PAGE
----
A new form of training within a simulated environment may just revolutionize how we use drones in the real world, essentially improving robotics technology by enabling machines to learn virtually.
A team from the Robotics and Perception Group of the University of Zurich successfully trained a drone through a virtual obstacle course where it had to fly around obstacles at 40kph / 25kph. This was noted to be thrice as fast as the world’s leading piloting software.
The team’s findings from the project were featured in the paper “Learning High-speed Flight in the Wild” which was published in the November 2021 issue of Science Robotics.
The Zurich robotics team created a virtual world where the learning AI flying the drone is paired with a system containing privileged information – essentially a highly-detailed knowledge of all obstacles scattered throughout the course along with the drone’s exact position and speed. This information would not ordinarily be known in the real world.
According to Robotics and Perception Group director Davide Scaramuzza, this framework is a somewhat unusual and self-contained approach. Here, the machine-learning AI is “apprenticed” to an omniscient master within the simulation and learns to imitate the master’s techniques. Indeed, Scaramuzza has compared this scenario with the sparring simulation shown in The Matrix, though the learner is an AI rather than a human subject.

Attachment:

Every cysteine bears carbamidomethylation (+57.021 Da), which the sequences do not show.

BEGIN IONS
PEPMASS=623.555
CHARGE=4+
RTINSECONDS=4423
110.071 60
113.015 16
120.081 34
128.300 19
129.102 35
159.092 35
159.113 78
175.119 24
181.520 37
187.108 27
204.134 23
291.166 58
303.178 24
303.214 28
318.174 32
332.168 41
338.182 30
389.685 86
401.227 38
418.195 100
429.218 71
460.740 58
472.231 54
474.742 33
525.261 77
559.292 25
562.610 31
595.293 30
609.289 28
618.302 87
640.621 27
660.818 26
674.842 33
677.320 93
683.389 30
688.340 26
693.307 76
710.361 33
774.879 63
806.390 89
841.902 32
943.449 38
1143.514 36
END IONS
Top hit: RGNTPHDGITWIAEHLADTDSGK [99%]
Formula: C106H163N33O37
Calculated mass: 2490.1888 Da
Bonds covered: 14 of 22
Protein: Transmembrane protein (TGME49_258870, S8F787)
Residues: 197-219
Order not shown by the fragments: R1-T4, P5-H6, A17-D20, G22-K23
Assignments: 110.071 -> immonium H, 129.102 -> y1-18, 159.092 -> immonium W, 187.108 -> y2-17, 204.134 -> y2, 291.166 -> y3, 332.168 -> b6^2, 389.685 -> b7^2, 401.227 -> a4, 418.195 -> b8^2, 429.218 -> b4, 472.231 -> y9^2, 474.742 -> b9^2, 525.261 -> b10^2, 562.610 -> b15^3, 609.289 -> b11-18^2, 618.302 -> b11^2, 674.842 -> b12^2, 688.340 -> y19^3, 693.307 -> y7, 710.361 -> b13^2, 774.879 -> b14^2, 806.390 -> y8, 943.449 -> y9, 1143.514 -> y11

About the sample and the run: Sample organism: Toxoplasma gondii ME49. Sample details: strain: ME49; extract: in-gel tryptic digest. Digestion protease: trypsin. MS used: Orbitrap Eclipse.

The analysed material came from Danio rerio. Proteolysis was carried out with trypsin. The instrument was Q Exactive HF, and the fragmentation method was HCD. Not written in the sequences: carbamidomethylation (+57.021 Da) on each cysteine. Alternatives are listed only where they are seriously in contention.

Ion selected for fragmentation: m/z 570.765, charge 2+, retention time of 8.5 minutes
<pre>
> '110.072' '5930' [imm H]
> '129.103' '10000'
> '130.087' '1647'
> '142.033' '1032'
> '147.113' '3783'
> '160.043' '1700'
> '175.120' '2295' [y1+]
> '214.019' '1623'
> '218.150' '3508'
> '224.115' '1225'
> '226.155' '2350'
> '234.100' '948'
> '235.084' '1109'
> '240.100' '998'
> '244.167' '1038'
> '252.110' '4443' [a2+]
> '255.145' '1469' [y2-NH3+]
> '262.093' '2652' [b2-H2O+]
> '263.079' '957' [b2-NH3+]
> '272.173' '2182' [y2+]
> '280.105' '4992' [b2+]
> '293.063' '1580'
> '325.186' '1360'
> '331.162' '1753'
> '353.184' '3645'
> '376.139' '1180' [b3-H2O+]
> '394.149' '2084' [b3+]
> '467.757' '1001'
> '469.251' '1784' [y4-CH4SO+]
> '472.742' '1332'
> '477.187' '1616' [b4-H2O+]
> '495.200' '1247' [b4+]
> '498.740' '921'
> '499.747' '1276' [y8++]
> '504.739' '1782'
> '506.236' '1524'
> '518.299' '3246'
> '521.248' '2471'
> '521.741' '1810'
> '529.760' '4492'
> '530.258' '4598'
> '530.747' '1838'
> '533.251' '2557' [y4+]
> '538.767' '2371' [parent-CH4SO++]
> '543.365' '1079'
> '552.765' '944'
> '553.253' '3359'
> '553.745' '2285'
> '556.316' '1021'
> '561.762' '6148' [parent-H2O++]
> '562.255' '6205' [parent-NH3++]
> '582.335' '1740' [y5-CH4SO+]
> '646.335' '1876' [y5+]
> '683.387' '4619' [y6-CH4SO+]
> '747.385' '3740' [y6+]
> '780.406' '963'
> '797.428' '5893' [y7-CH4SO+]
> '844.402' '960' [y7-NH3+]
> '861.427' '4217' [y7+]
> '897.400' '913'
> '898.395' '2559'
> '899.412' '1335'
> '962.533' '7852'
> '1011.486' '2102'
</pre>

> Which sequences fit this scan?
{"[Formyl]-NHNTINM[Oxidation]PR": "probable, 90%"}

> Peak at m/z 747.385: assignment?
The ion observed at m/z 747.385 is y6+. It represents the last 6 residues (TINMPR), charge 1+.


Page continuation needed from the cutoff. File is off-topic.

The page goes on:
As a result, the system plots the best possible route around the scattered obstacles. For its part, the machine learning system will generate a large number of potential routes. As the flight progresses, the AI learns which route is best and updates its neural network correspondingly.
Prior to the most recent development, the team demonstrated an autonomous drone that easily beat human pilots on a racecourse by way of state-of-the-art path planning aided by external sensors.
Scaramuzza states that it’s the first time an AI was trained within a digitally simulated environment to function in the real world. It may be early days at the moment. Still, such training may eventually be used for training delivery drones, air taxis, and other unmanned craft deployed within an urban area in various weather and lighting conditions. It may prove more cost-effective and much safer in the long run and greatly benefit various industries in the near future.
While this may be applied soon to smaller drones, the technology may eventually be modified to suit a greater range of drone sizes and robotic models in the future.